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Monastery of las Descalzas Reales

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Lluís Enric Mayans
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In an itinerary of the places of kings and nobles in Madrid, the Monastery of las Descalzas Reales, a hidden treasure behind an austere Plateresque façade in the tourist heart of Madrid. Passing in front of the palace it is difficult to guess the richness of what is hidden inside, a heritage of paintings, tapestries and sacred images of inestimable value.

This palace was originally the home of the kings Charles I and Isabella of Aviz and the birthplace of their daughter Giovanna, who later converted the palace into a convent and would never leave it: her body is in fact buried inside the monastery, in a chapel decorated with a funeral sculpture by the artist Pompeo Leoni.



But who are the Descalzas Reales (Scalze Reali)? It is a group of seventeenth-century noblewomen who chose to retire to this convent following the example of Donna Giovanna, bringing with him a rich trousseau thanks to which today we can admire many works of art. Among the noble guests of this monastery there were also Giovanna d'Asburgo and her sister Maria, who died here in 1603.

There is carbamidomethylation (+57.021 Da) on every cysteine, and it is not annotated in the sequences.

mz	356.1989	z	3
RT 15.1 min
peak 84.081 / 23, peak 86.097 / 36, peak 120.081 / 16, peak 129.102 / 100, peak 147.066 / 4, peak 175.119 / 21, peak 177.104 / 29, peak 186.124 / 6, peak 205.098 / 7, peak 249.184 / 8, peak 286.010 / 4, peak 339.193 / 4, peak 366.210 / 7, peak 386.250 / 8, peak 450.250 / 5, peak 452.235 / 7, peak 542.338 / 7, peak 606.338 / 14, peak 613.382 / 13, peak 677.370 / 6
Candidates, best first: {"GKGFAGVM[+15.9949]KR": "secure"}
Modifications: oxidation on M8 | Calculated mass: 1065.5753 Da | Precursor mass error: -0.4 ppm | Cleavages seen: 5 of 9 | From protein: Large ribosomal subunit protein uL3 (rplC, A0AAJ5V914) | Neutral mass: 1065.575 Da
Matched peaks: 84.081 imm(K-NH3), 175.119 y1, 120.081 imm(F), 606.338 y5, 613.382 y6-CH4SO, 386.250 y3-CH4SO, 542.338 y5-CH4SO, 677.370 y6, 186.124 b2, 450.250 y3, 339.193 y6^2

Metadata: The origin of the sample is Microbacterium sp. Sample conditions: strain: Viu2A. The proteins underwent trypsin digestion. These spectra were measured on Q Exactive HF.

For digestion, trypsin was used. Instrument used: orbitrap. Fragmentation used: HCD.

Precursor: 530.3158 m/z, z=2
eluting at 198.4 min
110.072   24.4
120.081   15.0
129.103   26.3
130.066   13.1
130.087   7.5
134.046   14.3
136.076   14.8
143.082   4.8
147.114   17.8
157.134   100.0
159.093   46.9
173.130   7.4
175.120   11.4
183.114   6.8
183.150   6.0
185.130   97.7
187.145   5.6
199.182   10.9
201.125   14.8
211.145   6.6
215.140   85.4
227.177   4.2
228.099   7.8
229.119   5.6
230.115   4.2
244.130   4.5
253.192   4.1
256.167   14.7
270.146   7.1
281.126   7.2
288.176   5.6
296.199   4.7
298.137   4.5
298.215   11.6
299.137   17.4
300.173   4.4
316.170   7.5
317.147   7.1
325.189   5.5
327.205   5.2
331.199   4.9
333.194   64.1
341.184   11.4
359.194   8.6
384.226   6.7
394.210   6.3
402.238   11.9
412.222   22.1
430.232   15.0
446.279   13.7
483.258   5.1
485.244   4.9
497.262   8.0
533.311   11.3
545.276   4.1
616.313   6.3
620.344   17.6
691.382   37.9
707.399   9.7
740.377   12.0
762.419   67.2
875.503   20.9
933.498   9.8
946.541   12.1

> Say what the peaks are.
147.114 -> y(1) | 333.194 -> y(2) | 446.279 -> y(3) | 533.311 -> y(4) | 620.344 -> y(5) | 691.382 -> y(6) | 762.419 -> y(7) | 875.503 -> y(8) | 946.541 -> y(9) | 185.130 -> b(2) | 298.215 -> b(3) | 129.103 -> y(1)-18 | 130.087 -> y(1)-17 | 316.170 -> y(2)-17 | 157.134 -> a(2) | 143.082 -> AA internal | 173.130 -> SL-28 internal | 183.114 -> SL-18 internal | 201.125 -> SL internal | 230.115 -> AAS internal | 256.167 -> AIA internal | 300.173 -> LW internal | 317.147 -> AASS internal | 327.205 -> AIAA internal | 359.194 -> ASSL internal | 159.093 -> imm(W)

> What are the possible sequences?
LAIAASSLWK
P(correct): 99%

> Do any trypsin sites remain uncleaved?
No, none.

Visit to the Monastero de las Descalzas Reales

It is possible to visit the Monastery of the Scalze Reali only with a guided tour, currently only available in Spanish, but it is worth paying the ticket because there are so many wonders that await visitors to the Monastery of the Descalzas Reales.

Already at the entrance you will be amazed by the magnificent Renaissance staircase leading to the upper cloister: raise your eyes to admire the frescoed vault by Claudio coello, an important Spanish artist of the seventeenth century who also worked on the decorations of the Royal Monastery of San Lorenzo del Escorial.


During the visit you will be able to enter many of the 33 chapels inside the monastery, the total number of which is perhaps a reference to the age in which Christ died. The interior of the building was renovated in the XNUMXth century, but the enclosed part still retains the structure and many decorative elements of the original Plateresque palace.



The highlight of the monastery's artistic heritage is an extraordinary collection of tapestries woven in Brussels in the seventeenth century on designs by Rubens, of such quality that it took four craftsmen a year to produce a single square meter of tapestry. The tapestries were commissioned for the monastery by Infanta Isabella Clara Eugenia, Governor of the Netherlands and daughter of Philip II.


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